(5) See OFFICE OF THE STAFF JUDGE ADVOCATE, FORT SAM HOUSTON, FINANCIAL LIABILITY OFFICER GUIDE (Oct. 2005) [hereinafter FT. SAM HOUSTON FLO GUIDE], available at http://www.samhouston.army.mil/ sja/adm_law.asp; OFFICE OF THE STAFF JUDGE ADVOCATE, FORT LEE, GUIDE TO FINANCIAL LIABILITY INVESTIGATIONS [hereinafter FT. LEE FLO GUIDE], available at http://www.cascom.lee.army.mil/staff/sja/Info %20papers/AdLaw/735-5guide.pdf; OFFICE OF THE STAFF JUDGE ADVOCATE, FORT CARSON, FINANCIAL LIABILITY OFFICER GUIDE [hereinafter FT. CARSON FLO GUIDE], available at http://www.carson. army.mil/LEGAL/InfoPapers/FLIPL.pdf. A similar guide appears in Major Thomas Keith Emswiler's Improving the Report of Survey Process, ARMY LAW., Aug. 1993, at 20, 23-31.
(6) For example, DA Pam 735-5, the Army's primary guidebook for Financial Liability Investigations, tells IOs to use "common sense" and then defines proximate cause indirectly through a series of short hypothetical fact-patterns, all the while warning that "what appears to be the proximate cause may not be the case." DA PAM 735-5, supra note 4, para. 7-2d and e. These fact patterns depict realistic (though simplified) scenarios, but fail to explain why--in those situations--the proximate cause determination comes out the way it does. Investigating officers are left to either glean what rules of logic or law they may from the list of examples, or fall back on them as rudimentary models and apply them as loose analogies to their own facts, even at the expense of nuanced details that may undermine the analysis.
(7) AR 735-5, supra note 3, para. 13-29c.
(8) DA PAM 735-5, supra note 4, para. 2-1d. The definition is mandated by the Department of Defense Financial Management Regulation. U.S. DEP'T OF DEF. REG. 7000.14-R, Vol. 12, ch. 7, at 7-4, 7-30 (Mar. 2007).
(9) Emswiler, supra note 5, at 20-21.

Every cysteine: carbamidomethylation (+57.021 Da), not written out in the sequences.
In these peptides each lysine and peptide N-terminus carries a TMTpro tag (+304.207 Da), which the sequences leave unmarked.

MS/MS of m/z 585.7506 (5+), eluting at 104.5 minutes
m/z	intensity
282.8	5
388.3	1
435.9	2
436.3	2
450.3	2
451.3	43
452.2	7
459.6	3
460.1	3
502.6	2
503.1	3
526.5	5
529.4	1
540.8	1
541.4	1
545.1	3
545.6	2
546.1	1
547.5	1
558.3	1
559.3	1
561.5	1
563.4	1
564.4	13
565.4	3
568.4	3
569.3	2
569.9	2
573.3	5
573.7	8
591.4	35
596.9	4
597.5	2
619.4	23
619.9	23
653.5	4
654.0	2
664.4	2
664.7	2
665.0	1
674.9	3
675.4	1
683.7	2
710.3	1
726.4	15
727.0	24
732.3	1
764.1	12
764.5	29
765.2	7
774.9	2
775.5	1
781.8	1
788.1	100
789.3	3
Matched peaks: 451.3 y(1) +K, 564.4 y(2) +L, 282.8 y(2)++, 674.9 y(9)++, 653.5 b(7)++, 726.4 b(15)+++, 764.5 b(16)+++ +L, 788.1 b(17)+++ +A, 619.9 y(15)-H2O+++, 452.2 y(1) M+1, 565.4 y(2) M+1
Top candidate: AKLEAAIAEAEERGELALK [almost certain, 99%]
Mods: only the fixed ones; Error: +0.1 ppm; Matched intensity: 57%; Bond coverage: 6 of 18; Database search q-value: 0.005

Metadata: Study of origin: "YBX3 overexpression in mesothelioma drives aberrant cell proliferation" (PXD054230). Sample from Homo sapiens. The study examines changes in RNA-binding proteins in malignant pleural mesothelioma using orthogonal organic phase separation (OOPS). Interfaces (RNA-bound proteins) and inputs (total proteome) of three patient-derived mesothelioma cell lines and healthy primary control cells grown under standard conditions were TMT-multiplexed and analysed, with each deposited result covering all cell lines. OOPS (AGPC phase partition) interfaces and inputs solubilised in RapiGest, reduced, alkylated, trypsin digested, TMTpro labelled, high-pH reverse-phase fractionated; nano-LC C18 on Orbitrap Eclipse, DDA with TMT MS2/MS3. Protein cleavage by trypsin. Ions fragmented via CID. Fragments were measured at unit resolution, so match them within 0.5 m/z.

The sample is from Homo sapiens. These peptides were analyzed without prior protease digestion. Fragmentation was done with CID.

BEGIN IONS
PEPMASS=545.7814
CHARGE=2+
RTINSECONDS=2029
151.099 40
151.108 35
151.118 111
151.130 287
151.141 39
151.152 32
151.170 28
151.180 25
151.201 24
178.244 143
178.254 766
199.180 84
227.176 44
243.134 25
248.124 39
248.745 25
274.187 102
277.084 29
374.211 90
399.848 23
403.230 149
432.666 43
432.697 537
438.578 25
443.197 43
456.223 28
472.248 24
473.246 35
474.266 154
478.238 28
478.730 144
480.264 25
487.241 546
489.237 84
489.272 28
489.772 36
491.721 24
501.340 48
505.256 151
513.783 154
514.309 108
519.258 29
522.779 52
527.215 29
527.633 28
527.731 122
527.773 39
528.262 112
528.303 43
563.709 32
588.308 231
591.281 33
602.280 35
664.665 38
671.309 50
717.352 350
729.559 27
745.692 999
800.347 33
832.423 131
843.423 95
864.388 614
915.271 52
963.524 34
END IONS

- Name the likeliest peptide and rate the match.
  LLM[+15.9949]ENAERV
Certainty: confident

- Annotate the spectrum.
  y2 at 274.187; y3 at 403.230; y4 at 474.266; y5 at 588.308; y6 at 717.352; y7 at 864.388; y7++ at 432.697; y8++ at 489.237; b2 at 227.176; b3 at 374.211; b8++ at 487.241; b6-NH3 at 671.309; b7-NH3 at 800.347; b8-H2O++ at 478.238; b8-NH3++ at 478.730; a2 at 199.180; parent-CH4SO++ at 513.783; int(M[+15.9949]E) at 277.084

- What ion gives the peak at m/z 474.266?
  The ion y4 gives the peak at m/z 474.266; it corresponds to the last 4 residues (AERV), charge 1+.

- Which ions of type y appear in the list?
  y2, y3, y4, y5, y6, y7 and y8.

(10) The Army installation-specific guides are no more expressive or detailed than the Department of the Army's guide. For example, the guides published by Fort Carson and Fort Sam Houston restate the definition of proximate cause from AR 735-5, then provide a series of example fact-patterns. FT. SAM HOUSTON FLO GUIDE, supra note 5, at 6; FT. CARSON FLO GUIDE, supra note 5, at 5-6. Fort Lee's guide does the same, despite the preliminary caveat that proximate cause has a "fairly complex legal meaning." FT. LEE FLO GUIDE, supra note 5, at 6.
(11) See AR 735-5, supra note 3, para. 13-29a (listing different types of responsibility that can lead to liability, including "direct responsibility" for property receipted to the Soldier).
(12) See FT. LEE FLO GUIDE, supra note 5, at 5; FT. CARSON FLO GUIDE supra note 5, at 6. In such a case, the "loss"--the loss of accountability-- occurred when the item became untrackable due to the receipt holder's negligence, rather than the day the item actually left military control. FT. SAM HOUSTON FLO GUIDE, supra note 5, at 3. Installation guides often cover this issue under the heading of "presumed negligence"--stating that a person who had exclusive access and control of an item which is now lost may be presumed negligent, if all other causes for the loss may be ruled out. FT. SAM HOUSTON FLO GUIDE, supra note 5, at 6; FT. LEE FLO GUIDE, supra note 5, at 5; Emswiler, supra note 5, at 28.
(13) AR 600-8-4, supra note 3, para. 2-1.
(14) Id. (glossary).
(15) Installation guides for Line of Duty Investigating Officers typically say little or nothing about proximate causation. See OFFICE OF THE STAFF JUDGE ADVOCATE, FT. CARSON, A GUIDE FOR LINE OF DUTY INVESTIGATING OFFICERS (Sep. 2002), available at www.carson.army. mil/LEGAL/InfoPapers/Line_of_Duty.pdf (not even mentioning proximate cause); OFFICE OF THE STAFF JUDGE ADVOCATE, FT. SAM HOUSTON, A GUIDE FOR THE LINE OF DUTY INVESTIGATING OFFICER 3, available at www.samhouston.army.mil/sja/doc/2004LODGUIDE.DOC (last visited Feb. 14, 2012) (giving definition of proximate cause but providing no further explanation or helpful examples).
(16) Emswiler, supra note 4, at 21.
(17) Some judge advocates use a nautical theme: think of a "proximate cause" as a link in a chain connecting a triggering act (or failure to act) at one end of the chain (the dock) with an outcome, consequence, or effect on the other end (the ship). If a particular fact or circumstance is arguably a "cause," then it is a link in that chain. Whether that fact is the proximate cause, however, is a function of both its hold on the other links (other causes) and how close it is to the outcome mooring the other end of the chain.
(18) Of course, one aspect of the legal advisor's role is to help the IO identify other mitigating solutions or appropriate individual "counter-measures" when financial liability is unwarranted in light of the negative proximate cause determination.
|Printer friendly Cite/link Email Feedback|
|Author:||Maurer, Daniel D.|
|Date:||Dec 1, 2011|
|Previous Article:||Why you can't always have it all: a trial counsel's guide to HIPAA and accessing protected health information.|
|Next Article:||Speedy trial demands.|